Power Failures


#1

We are setting up two 50 user sites using Asterisk. The one site will be using 16 PSTN lines from the exchange and the other will be running a single PRI line. I was wondering if anyone had any ideas on how we could get the Asterisk telephone system to fail over to a few analog telephone extensions in the event of an extended power failure. Having the Asterisk server on a UPS is obviously the first line of defence but that isn’t going to last an entire day or two. Does anyone know of any channel bank or gateway or some other device to solve this problem? A normal analog PBX automaticaly fails all its incoming lines onto the extension lines in the event of a power failure and we need to achieve the same kind of effect with Asterisk.

Any ideas would be greatly appreciated :confused:


#2

[quote=“hylan”]We are setting up two 50 user sites using Asterisk. The one site will be using 16 PSTN lines from the exchange and the other will be running a single PRI line. I was wondering if anyone had any ideas on how we could get the Asterisk telephone system to fail over to a few analog telephone extensions in the event of an extended power failure. Having the Asterisk server on a UPS is obviously the first line of defence but that isn’t going to last an entire day or two. Does anyone know of any channel bank or gateway or some other device to solve this problem? A normal analog PBX automaticaly fails all its incoming lines onto the extension lines in the event of a power failure and we need to achieve the same kind of effect with Asterisk.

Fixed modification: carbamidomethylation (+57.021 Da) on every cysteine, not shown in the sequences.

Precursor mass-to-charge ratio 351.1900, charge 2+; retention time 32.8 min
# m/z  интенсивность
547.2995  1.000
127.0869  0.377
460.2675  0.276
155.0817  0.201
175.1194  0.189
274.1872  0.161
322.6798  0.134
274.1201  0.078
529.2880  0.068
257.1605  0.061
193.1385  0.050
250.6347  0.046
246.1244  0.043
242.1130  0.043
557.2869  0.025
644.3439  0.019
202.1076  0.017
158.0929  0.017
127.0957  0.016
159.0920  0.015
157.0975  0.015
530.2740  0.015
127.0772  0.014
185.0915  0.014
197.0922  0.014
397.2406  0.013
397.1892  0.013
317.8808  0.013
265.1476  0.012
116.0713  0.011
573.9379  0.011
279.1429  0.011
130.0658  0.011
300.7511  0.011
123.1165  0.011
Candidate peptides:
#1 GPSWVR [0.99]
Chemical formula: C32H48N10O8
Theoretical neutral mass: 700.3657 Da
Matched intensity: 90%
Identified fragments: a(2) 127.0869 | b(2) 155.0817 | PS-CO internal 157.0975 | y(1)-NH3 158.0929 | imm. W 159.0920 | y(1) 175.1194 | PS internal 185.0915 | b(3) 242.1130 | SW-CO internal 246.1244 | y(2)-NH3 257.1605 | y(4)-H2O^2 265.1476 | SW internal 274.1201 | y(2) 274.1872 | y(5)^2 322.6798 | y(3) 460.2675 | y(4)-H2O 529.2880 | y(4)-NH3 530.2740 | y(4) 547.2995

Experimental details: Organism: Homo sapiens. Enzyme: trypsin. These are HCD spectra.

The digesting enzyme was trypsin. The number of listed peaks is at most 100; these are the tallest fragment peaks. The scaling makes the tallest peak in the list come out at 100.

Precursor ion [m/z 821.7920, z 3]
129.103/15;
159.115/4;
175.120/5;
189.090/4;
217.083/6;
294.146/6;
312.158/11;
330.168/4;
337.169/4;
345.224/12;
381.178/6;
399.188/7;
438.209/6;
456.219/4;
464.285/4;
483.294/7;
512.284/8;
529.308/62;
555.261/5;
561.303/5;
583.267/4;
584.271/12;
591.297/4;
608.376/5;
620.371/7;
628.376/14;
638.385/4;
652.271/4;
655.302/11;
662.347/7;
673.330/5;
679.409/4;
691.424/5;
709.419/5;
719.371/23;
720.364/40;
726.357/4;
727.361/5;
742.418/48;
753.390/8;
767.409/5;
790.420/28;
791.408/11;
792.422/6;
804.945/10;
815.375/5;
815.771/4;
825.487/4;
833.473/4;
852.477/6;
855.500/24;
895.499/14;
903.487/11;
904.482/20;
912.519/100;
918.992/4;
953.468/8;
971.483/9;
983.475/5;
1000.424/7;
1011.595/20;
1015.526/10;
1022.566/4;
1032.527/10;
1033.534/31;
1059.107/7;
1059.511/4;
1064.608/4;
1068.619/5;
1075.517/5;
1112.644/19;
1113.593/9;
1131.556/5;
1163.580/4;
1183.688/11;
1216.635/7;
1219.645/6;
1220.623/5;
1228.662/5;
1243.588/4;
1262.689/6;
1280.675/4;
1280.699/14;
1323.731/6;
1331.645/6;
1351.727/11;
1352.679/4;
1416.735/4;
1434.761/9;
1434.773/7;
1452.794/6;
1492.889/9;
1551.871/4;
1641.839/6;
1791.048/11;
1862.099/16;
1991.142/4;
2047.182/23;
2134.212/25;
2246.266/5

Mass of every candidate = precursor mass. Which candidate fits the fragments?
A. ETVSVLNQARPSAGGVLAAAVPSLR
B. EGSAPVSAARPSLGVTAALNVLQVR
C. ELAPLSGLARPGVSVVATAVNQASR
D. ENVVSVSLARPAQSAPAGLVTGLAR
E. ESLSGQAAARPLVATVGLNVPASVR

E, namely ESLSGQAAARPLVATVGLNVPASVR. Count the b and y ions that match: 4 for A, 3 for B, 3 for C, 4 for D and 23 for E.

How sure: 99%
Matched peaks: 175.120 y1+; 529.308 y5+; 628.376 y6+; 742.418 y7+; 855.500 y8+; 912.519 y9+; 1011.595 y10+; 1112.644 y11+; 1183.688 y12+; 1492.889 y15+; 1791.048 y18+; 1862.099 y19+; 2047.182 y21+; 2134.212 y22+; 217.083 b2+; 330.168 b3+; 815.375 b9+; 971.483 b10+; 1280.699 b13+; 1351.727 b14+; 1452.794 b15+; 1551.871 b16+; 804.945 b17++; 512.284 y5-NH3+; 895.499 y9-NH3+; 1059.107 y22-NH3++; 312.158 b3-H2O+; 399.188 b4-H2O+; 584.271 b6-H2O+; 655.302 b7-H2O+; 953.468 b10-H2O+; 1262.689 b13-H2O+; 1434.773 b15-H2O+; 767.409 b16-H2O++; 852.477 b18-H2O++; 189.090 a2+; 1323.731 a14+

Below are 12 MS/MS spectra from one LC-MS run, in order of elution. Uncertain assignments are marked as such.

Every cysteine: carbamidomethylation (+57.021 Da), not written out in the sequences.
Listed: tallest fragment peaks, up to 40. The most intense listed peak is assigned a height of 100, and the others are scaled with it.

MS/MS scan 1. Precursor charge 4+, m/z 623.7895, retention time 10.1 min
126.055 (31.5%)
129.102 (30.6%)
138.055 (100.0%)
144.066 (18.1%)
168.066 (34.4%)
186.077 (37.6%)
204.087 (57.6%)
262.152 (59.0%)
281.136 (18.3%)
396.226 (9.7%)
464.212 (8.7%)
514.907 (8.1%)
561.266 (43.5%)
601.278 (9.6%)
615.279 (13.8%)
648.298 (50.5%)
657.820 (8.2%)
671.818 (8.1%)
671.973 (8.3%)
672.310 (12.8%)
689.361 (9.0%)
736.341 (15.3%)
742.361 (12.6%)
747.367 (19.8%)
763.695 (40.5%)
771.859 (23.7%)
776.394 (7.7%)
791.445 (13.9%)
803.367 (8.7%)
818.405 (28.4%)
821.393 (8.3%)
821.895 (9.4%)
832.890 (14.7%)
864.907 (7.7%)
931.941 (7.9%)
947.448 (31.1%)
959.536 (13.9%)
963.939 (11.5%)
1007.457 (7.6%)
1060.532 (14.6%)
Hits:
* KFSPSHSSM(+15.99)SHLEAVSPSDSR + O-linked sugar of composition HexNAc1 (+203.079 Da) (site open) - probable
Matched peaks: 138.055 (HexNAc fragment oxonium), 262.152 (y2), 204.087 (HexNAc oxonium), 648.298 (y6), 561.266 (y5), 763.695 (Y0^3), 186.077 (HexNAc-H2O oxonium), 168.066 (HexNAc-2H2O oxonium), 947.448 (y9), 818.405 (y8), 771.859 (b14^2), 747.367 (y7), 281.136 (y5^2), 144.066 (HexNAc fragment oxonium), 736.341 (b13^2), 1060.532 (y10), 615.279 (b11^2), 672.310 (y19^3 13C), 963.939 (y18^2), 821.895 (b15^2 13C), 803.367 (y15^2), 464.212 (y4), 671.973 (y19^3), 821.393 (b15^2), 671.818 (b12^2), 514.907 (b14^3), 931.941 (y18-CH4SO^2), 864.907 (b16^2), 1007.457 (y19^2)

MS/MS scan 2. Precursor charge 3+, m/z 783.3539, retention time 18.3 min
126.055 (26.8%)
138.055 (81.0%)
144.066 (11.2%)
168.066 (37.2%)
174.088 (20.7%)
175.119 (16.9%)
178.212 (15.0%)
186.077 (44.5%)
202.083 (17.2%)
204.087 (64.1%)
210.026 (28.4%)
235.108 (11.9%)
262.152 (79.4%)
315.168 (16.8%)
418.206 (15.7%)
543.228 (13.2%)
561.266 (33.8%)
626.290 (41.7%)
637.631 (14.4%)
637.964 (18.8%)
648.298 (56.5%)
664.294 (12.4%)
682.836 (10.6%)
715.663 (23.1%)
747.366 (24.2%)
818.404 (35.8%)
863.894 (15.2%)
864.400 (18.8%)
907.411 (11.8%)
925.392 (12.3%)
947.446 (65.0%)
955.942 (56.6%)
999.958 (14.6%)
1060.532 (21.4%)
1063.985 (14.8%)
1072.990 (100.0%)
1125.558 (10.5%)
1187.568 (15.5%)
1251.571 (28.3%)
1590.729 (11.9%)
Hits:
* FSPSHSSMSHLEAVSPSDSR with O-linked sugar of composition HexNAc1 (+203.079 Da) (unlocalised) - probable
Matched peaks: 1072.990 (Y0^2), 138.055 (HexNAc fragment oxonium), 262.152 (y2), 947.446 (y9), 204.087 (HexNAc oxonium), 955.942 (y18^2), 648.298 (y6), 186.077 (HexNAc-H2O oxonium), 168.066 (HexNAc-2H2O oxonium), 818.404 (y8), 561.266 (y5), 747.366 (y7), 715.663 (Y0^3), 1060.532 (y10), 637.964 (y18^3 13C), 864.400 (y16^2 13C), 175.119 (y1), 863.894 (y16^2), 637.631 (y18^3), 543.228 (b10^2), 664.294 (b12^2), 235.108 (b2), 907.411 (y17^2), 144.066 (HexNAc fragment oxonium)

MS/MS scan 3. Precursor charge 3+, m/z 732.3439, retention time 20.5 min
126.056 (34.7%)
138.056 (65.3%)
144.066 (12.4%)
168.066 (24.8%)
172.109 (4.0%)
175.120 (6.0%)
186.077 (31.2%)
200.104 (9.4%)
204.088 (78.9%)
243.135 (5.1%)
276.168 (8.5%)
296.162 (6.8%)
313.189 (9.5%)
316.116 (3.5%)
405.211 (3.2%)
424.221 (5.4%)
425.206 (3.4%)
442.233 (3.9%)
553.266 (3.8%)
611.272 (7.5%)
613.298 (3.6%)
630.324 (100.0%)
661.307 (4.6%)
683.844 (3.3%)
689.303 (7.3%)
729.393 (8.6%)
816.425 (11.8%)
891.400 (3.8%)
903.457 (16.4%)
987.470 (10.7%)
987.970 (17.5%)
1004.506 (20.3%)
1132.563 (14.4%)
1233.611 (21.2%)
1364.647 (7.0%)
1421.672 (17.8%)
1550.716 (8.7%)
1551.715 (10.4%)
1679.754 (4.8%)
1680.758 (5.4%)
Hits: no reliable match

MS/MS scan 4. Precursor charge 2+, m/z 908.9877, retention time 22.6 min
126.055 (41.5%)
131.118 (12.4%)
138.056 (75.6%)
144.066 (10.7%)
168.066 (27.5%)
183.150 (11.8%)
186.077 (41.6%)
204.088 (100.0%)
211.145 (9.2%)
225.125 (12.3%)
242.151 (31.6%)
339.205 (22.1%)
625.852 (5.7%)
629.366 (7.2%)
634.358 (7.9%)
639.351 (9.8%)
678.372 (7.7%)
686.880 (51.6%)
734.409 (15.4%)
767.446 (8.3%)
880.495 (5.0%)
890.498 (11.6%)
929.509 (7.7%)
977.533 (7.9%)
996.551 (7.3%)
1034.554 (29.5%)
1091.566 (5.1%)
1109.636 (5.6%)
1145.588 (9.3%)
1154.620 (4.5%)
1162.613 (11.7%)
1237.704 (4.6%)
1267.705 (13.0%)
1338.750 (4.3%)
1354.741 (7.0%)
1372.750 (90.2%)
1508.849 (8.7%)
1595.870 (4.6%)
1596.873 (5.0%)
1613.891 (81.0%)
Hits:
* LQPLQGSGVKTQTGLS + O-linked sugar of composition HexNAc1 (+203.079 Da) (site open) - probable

Any ideas would be greatly appreciated :confused:[/quote]

I hope somebody has experience with this, because I was wondering the same.

Rgds
Henk Oegema


#3

Even a channel bank will require SOME local power, so that’s not really a viable solution.

The thing most companies do is have not only a T1, but 4-6 analog trunks that will carry two way traffic.

The local provider will program the trunk group that comes in to the T1 to fail over to the trunk group made up of the analog circuits.

The analog circuits will typically pass through a power failure transfer panel of some sort (Avaya 808A or equivalent) on the way into the PBX. That way they’re useful as PBX trunks as well as emergency communications.

In the event of a total loss of power, the PBX is shut down, the transfer panel connects the analog trunks directly to analog phones installed in designated places on the premises, and emergency communications take over from there. All incoming calls will ring to the analog lines, even the calls that would have normally passed through the T1, since the CO will see the T1 as unavailable and simply hunt to the analog trunks.